??'s About Instant Pudding & Bettercreme In The Filling

Baking By sugarspice Updated 10 Apr 2010 , 1:34am by sugarspice

sugarspice Posted 9 Apr 2010 , 7:24pm
post #1 of 4

I know Bettercreme is stable at room temp. If inst. pudding is mixed with it-made with water, is that safe at room temp vs. if it is made with milk??

3 replies
KHalstead Posted 9 Apr 2010 , 7:44pm
post #2 of 4

yep, has to do with the ratio of fat to sugar!

JanH Posted 9 Apr 2010 , 9:44pm
post #3 of 4

Crusting is caused by evaporation (in the top most layer of an American buttercream) and can be adjusted by altering the fat to sugar ratio.
(More fat/less sugar = less crusting. Less fat/more sugar = more crusting.)

Sugar as a preservative, works because the sugar is hygroscopic (water absorbing) and controls the water activity in any liquid used in a buttercream recipe. (And this only works when the proportion of sugar is large and the amount of liquid is small.)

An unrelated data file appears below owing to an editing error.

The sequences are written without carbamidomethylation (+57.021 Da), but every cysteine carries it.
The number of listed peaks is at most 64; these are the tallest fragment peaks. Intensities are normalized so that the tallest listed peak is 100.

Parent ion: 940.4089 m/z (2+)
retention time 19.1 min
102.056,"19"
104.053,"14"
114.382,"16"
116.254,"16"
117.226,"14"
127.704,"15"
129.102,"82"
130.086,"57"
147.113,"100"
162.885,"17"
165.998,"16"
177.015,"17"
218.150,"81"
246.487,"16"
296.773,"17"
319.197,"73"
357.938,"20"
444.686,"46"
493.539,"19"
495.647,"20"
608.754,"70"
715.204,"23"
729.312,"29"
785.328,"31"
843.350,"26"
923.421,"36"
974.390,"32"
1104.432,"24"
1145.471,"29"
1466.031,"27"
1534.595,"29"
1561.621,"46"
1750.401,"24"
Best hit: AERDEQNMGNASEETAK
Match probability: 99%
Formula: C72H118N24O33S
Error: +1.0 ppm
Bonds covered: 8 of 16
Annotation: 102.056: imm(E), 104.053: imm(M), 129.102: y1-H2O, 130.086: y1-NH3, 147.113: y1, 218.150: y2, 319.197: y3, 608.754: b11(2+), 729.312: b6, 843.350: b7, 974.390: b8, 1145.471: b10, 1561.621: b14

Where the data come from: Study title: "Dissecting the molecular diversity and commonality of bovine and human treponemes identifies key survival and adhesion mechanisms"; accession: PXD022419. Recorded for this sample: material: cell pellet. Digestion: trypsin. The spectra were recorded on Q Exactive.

The science of adding liquid (anything) to Bettercreme is iffy to me because the Bettercreme is shelf stable (because of its formulation). When we start adding liquid, how do we know how much is "too much" and will tip the balance of the formulation out of sync so that it's no longer shelf stable.

Adding a tablespoon or so of liquid and a package of instant pudding would probably be safe. But you certainly can't make the pudding according to package directions and then add that to the Bettercreme without refrigerating the mixture. (Because the proportion of sugar in the pudding mix to the amount of liquid is definitely inadequate to control the water activity.)


sugarspice Posted 10 Apr 2010 , 1:34am
post #4 of 4

Ok. I saw a recipe for the frozen bettercreme liquid-that was a box of pudding, 1/2C milk and a qt of the liq. bettercreme, mixed in during the whipping process. Would this be ok at room temp? Or would 1/2C water instead of milk be ok?? Or not at all, because the ratio is off?

Quote by @%username% on %date%